Philosophical Studies

, Volume 173, Issue 4, pp 991–1006 | Cite as

Perceptual reasons



The two main theories of perceptual reasons in contemporary epistemology can be called Phenomenalism and Factualism. According to Phenomenalism, perceptual reasons are facts about experiences conceived of as phenomenal states, i.e., states individuated by phenomenal character, by what it’s like to be in them. According to Factualism, perceptual reasons are instead facts about the external objects perceived. The main problem with Factualism is that it struggles with bad cases: cases where perceived objects are not what they appear (illusions, broadly speaking) or where there is no perceived object at all (hallucinations). The main problem with Phenomenalism is that it struggles with good cases: cases where everything is perfectly normal and the external object is correctly perceived, so that one’s perceptual beliefs are knowledge. In this paper we show that there is a theory of perceptual reasons that avoids the problems for Factualism and Phenomenalism. We call this view Propositionalism. We use ‘proposition’ broadly to mean the entities that are contents of beliefs and other doxastic attitudes. The key to finding a middle ground between Phenomenalism and Factualism, we claim, is to allow our reasons to be false in bad cases. Despite being false, they are about the external world, not our phenomenal states.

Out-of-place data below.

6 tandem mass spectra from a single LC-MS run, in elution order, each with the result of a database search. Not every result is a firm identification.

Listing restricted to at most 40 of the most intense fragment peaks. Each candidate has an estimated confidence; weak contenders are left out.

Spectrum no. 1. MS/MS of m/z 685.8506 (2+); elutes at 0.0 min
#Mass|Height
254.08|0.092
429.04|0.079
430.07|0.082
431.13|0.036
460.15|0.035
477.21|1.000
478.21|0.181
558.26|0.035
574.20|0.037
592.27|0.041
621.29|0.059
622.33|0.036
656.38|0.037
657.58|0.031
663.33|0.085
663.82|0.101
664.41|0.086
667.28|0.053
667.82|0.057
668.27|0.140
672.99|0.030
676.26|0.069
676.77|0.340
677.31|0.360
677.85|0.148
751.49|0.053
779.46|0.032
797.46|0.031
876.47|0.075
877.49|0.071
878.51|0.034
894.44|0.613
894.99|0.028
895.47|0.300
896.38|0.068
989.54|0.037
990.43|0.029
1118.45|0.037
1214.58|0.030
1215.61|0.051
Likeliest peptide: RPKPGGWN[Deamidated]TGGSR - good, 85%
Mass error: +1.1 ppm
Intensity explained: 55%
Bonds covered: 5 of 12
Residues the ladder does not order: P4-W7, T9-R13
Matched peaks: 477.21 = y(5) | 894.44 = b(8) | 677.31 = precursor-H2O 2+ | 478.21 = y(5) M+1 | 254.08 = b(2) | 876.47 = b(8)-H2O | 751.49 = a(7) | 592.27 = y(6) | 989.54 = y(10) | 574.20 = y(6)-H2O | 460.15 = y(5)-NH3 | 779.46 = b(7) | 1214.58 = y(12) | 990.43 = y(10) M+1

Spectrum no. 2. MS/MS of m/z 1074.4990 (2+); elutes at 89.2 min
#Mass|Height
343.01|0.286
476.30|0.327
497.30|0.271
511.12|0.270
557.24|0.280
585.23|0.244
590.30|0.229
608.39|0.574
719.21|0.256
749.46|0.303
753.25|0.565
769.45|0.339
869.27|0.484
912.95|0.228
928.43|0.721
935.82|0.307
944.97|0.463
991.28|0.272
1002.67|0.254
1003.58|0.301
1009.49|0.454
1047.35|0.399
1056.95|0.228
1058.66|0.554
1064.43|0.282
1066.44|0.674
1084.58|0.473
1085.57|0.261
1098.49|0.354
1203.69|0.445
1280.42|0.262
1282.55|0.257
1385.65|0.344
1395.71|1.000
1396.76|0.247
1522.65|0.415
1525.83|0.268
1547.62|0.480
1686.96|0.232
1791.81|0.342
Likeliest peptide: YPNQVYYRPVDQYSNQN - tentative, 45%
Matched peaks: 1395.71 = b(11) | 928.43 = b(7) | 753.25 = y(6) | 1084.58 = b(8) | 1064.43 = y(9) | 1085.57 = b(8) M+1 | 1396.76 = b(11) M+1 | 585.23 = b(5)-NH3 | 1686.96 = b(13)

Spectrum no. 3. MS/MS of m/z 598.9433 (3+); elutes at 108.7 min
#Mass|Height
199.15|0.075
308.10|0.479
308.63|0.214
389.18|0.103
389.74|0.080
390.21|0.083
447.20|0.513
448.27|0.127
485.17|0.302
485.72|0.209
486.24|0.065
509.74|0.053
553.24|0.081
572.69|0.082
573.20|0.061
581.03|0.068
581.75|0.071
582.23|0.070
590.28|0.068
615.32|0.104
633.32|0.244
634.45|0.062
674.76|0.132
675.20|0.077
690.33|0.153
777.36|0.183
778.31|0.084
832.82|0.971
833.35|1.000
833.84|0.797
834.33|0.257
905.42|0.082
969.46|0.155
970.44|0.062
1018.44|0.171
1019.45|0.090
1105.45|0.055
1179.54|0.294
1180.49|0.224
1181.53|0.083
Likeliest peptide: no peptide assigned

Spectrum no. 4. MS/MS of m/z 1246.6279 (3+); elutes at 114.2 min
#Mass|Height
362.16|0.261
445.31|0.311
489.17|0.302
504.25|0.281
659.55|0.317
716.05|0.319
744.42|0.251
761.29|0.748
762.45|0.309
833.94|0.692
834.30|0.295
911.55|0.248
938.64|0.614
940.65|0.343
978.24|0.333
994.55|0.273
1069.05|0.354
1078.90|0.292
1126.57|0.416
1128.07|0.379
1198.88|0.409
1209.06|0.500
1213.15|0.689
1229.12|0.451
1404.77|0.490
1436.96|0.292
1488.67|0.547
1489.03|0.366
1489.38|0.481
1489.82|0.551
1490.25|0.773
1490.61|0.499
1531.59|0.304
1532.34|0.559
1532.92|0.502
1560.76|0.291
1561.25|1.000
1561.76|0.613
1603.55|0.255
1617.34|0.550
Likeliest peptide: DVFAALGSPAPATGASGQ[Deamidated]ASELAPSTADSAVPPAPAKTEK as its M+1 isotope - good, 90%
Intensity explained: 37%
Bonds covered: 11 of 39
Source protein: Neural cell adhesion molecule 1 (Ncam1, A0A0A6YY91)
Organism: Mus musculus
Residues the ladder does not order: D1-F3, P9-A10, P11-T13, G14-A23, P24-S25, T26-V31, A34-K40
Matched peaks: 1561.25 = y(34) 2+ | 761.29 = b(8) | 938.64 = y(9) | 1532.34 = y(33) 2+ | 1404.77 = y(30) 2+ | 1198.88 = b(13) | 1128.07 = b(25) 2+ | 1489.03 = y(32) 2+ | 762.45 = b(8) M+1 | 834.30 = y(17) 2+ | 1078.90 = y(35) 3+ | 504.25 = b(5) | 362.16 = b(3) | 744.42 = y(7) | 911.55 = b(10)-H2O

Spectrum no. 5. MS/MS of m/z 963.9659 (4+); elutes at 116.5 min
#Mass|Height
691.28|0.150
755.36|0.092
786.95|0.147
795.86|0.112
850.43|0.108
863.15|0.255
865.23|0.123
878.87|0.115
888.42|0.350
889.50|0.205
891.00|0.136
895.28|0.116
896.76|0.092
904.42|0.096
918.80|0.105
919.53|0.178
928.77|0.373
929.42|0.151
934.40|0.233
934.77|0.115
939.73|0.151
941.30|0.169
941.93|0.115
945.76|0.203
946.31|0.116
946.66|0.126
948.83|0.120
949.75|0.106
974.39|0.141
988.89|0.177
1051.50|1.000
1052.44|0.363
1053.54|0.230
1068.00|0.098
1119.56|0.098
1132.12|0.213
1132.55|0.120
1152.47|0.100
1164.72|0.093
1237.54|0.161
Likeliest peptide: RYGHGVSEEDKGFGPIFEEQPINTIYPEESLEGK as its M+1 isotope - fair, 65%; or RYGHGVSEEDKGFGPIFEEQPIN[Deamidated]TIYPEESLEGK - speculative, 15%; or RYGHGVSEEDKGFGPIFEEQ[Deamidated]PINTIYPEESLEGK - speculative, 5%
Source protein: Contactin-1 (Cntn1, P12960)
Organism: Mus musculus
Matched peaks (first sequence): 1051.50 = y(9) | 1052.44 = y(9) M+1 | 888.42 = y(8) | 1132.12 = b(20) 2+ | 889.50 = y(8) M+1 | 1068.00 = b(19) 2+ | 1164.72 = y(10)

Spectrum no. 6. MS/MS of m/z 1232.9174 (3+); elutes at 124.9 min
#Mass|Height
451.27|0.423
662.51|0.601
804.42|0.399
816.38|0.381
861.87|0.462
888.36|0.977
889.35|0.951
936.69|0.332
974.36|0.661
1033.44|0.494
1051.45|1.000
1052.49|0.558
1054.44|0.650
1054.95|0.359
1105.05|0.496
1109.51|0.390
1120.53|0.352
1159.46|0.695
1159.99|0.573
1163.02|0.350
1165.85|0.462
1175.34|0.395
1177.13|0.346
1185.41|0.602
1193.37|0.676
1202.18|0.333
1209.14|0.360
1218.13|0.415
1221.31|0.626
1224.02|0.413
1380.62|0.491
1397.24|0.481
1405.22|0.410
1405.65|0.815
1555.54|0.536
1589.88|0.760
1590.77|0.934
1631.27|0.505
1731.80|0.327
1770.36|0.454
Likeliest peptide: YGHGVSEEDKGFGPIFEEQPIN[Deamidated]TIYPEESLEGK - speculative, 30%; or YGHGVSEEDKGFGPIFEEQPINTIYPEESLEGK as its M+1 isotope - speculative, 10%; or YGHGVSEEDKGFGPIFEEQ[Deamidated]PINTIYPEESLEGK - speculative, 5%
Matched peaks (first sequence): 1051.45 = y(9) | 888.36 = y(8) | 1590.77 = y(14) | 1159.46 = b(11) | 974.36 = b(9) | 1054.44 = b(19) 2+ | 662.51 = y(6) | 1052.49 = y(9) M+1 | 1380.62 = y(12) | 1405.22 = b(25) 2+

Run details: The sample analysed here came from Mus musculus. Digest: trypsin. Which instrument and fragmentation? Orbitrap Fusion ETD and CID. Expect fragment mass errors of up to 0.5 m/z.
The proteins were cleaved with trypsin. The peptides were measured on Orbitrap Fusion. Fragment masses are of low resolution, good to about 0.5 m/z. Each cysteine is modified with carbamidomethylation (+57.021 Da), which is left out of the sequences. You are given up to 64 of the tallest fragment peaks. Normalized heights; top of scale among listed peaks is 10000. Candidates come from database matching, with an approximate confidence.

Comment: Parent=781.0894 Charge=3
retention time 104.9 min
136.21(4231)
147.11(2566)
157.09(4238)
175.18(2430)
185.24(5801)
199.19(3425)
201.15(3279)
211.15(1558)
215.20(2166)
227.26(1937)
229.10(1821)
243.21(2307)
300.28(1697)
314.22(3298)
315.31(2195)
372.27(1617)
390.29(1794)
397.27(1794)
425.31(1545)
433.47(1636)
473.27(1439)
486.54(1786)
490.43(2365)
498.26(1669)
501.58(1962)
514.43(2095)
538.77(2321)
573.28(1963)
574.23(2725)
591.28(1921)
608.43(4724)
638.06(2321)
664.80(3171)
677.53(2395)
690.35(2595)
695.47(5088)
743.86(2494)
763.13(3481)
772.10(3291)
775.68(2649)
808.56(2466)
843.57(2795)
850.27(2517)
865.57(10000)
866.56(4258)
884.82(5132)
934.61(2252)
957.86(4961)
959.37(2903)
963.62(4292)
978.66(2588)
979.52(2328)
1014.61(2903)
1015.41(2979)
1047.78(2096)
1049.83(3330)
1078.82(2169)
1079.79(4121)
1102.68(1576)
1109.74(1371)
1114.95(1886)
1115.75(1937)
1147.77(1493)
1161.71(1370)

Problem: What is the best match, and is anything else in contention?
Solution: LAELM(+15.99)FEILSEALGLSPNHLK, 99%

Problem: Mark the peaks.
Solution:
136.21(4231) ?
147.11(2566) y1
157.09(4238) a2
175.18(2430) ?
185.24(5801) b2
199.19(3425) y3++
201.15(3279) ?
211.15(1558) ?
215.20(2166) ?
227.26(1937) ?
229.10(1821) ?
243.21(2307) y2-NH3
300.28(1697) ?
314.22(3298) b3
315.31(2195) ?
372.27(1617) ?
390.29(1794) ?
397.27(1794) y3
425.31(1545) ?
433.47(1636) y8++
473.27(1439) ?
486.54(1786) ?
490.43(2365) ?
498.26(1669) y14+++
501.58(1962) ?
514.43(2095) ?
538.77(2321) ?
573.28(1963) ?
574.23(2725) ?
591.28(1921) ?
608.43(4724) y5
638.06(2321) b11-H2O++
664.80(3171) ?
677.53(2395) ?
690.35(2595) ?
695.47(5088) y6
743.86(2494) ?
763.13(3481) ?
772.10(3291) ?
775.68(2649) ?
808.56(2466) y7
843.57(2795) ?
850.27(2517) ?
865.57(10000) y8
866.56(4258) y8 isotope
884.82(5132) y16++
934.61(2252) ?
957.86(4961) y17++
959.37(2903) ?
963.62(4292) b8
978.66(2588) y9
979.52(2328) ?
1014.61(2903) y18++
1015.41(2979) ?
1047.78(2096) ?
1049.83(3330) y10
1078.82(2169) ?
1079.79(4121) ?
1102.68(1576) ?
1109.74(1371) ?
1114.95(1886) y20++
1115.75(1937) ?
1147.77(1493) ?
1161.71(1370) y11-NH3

Perceptual reasons Phenomenalism Factualism Propositionalism 



A version of this paper was presented at a conference on perceptual evidence organized by James Genone at Rutgers, Camden, in March 2014. Our thanks to the participants in that conference for their helpful comments, and especially to Ian Schnee, the commentator on the paper. Thanks also to Stew Cohen, Carolina Sartorio and James Genone for very helpful comments on previous drafts.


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Copyright information

© Springer Science+Business Media Dordrecht 2015

Authors and Affiliations

  1. 1.University of ArizonaTucsonUSA
  2. 2.University of MissouriColumbiaUSA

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